3D Animation Workshop: Lesson 13: More About Surfacing | 2 | WebReference

3D Animation Workshop: Lesson 13: More About Surfacing | 2

Lesson 13 - More About Surfacing - Part 2

Take a good look at this render to get oriented. The text has been assigned a single diffuse value of royal blue (RGB=47,0,190). There is no luminosity and so the entire color effect is due to the diffuse color interacting with the light. The same is true for the golden ball with a single diffuse color value (RGB=229,189,0). There is no specularity in either the blue or the yellow surface, as is most evident from the ball. Get a sense of the lighting. There are two spot lights in the scene, a more prominent one from above and left, and a less prominent one from the right side and below, filling in the back of the ball and brightening up the text. Both lights are at acute angles to the face of the objects, and this is deliberate. Surface texture is most evident when the direction of light skims across the surface of an object, as opposed to shining head on.

To begin to give these objects texture we can use what we have already defined as a "texture map." In other words, we can vary the diffuse color over the surface.

Both surfaces now have texture maps for their diffuse color components instead of single diffuse color values. The maps were created as procedural textures, each combining the original color with a somewhat darker color. The procedural texture used is called "fractal noise" in Lightwave 3D (the application I used here), but every application will have some kind of procedural mapping function that creates random splotches of controllable size and density. This is a true "texture map" because it varies the diffuse color, but its effect on what we commonly consider texture is vague. The variations in color could just as easily be interpreted as a kind of marbled color pattern on a smooth surface, rather than roughness.

Let's try something else. You may remember how, in Lesson 12, we used a luminosity value in conjunction with a diffuse color value to lighten up the shadowed area of a sphere. This little trick allowed us to avoid adding a fill light. But we can also use luminosity to add texture.

Compare this image carefully with the one before it, because there's a lot to learn here.

In the first image, the original diffuse color of each object was randomly combined in a procedural map with a darker color. The original color remained the true diffuse color of the object and the darker color represented the shadows cast by the relief in the surface. In the new image, the diffuse color has been darkened to constitute the shadow color, and the same kind of procedural map has been used to add a random pattern of luminosity. We have, in effect, lightened the shadow color randomly over the object to create the apparent diffuse color. The result is extremely similar to the first image, but is the precise logical opposite.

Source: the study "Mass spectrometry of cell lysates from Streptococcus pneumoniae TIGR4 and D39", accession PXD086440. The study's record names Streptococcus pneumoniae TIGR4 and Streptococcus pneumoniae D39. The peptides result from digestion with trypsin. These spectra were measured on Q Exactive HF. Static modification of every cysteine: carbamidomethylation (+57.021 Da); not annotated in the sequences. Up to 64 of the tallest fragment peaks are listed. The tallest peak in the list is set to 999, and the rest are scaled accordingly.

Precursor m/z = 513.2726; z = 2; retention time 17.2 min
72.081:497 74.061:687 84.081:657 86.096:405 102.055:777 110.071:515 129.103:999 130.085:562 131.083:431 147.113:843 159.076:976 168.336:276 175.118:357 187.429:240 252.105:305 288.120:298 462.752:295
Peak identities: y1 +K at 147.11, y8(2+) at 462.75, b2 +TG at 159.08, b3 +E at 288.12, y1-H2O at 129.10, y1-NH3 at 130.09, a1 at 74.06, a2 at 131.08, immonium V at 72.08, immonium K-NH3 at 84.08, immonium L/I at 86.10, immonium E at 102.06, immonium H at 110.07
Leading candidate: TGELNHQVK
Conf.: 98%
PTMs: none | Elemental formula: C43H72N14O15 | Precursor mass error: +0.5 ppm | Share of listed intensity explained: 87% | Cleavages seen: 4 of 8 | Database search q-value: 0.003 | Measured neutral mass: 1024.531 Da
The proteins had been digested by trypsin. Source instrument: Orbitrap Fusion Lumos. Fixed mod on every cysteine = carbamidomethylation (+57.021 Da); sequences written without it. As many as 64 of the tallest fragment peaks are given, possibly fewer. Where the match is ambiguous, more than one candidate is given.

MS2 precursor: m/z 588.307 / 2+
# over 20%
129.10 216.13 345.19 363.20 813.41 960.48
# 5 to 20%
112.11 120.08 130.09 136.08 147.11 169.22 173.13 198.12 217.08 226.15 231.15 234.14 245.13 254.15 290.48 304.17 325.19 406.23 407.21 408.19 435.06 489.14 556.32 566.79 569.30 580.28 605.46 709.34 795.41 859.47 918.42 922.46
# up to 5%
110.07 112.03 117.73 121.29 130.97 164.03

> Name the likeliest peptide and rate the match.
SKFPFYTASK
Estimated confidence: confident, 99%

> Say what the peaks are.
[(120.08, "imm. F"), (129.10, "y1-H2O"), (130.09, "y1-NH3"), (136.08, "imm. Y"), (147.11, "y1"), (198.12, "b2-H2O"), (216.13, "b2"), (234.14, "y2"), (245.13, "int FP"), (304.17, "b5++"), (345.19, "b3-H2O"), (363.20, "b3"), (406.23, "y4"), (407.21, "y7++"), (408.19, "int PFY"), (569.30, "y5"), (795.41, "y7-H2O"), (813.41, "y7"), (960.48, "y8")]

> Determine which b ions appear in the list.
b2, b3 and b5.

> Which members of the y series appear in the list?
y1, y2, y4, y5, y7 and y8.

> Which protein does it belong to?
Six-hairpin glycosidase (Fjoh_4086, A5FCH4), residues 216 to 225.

This kind of thinking is typical of all areas of 3-D graphics, in part because the various tools have come together from so many different directions and have been collected into packages, often without regard to overlap and inconsistency. The manufacturers of 3-D packages tend to think of their products in terms of "features" and are often in a hasty rush to cram as many things into an application as possible. In the current infancy of 3-D, this is to be expected, and has some advantages because there is so much to explore. But the new 3-D artist must learn to be creative with tools and to always be alert to new possibilities that were not necessarily anticipated by the developer. This use of luminosity to "negatively" create shadows by is a classic example.

To make the point further, here's yet another approach to creating the same effect. Some applications provide a direct control over the degree of diffuse color response. This is effectively the same thing as removing light from the surface of a specific object without reducing the intensity of the light itself. Sounds confusing? This is just one more thing that is possible in 3-D that is impossible in the real world. Just as we have used luminosity to brighten shaded areas without changing the lighting, we can use the diffusion control to darken areas as if they were shaded. If we map this diffusion control (using the same procedural map as before) over a brighter diffuse color, we get the same kind of effect again. I have changed the underlying diffuse colors here for a little variety.

 To Continue to Part 3, or Return to Part 1, Use Arrow Buttons

Created: June 30, 1997
Revised: June 30, 1997

URL: http://webreference.com/3d/lesson13/part2.html